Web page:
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Texas pool party: Cop suspended after pulling gun on black teens

Video shows officer tackling 14-year-old girl in bikini and pinning her to the ground with his knee

Published 08/06/2015

One man was arrested for interference with the duties of a peace officer and evading arrest at the Texas neighbourhood pool party
One man was arrested for interference with the duties of a peace officer and evading arrest at the Texas neighbourhood pool party

US police officer Eric Casebolt has been placed on leave after a video showed him pushing a 14-year-old girl in a bikini to the ground at a pool party and pointing his gun at other black teens.

The incident began when officers responded on Friday to a report of a disturbance involving a group of young people at a neighbourhood pool in Dallas, Texas.

McKinney Police Chief Greg Conley said the youngsters did not live in the area or have permission to be there.

When officers arrived, residents and private security pointed out the juveniles, who were "fighting and refusing to leave," Conley said.

As officers dispersed the crowd, the 14-year-old girl was "temporarily detained" by an officer, said Mr Conley, who did not describe what led to her detainment.

The video showed Casebolt pulling the girl to the ground then appearing to use his knees to pin her face-down. He can also be seen pointing his gun at other teens and cursing.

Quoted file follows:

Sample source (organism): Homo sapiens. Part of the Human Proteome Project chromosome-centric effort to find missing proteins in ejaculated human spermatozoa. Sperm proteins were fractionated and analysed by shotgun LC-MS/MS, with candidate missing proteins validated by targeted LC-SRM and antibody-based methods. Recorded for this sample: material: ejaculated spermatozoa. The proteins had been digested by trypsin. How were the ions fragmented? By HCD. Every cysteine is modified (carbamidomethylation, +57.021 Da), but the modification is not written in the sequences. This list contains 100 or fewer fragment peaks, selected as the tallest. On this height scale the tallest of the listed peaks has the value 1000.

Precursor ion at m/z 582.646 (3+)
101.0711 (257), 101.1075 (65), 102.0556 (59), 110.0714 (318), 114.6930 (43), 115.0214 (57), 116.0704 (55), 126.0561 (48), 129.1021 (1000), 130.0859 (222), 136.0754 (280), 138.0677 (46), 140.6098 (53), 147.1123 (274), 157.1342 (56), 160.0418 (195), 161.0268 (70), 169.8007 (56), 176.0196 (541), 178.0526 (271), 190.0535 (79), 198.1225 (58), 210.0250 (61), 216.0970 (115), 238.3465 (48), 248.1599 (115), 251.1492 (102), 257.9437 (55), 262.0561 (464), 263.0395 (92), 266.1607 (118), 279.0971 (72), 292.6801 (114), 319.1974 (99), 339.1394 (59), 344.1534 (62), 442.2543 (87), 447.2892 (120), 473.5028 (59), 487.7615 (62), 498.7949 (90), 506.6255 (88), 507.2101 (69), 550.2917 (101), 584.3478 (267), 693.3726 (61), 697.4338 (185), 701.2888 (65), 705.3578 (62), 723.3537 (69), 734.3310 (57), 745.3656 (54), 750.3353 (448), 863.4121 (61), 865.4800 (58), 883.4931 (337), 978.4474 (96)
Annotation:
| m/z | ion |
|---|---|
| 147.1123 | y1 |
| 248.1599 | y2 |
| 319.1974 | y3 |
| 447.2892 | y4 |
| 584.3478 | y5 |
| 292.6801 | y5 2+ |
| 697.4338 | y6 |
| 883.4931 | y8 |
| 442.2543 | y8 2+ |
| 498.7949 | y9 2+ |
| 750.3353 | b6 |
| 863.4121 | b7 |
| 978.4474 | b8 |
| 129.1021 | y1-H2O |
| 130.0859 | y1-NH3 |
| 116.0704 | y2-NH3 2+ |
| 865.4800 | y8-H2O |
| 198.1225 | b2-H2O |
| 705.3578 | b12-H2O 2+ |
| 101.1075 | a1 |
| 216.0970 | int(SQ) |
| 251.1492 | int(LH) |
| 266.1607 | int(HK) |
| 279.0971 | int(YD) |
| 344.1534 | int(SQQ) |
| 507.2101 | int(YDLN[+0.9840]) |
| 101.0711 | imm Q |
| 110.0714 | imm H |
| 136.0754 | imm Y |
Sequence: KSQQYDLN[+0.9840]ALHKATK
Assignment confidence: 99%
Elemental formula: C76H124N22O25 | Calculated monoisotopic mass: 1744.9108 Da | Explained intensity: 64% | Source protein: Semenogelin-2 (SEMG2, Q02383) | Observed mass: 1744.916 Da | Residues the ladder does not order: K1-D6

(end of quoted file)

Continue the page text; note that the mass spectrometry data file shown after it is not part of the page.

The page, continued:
Casebolt reportedly said: "Don’t make me f**king run around here with 30lbs of goddam gear on in the sun because you want to screw around out here."

The girl can be heard shouting: "Call my momma."

McKinney Mayor Brian Loughmiller said in a written statement that he was "disturbed and concerned by the incident and actions depicted in the video." He called for the city and police to quickly investigate.

Mr Conley did not identify the officer or the girl. McKinney is an affluent, predominantly white city. Most of the teens seen in the video are black.

Incidents involving white law enforcement and black suspects have raised concerns across the US, in particular since last August when a white police officer fatally shot a black 18-year-old in Ferguson, Missouri, fuelling a nationwide "Black Lives Matter" movement.

Some witnesses told The Dallas Morning News that the police targeted black teens at the pool party.

But Benet Embry, a local radio personality who is black, said the police officer's action was not about race.

"This is not another Ferguson. This is not another Baltimore. This was a teenage party that got out of hand," said Mr Embry, who lives in the neighborhood and said he witnessed the incident.

He said police were right to respond.

"That's what they are supposed to do: protect us," Mr Embry said. "I don't know any other way he could have taken her down or established order."

One man was arrested for interference with the duties of a peace officer and evading arrest, Mr Conley said. Everyone else was released.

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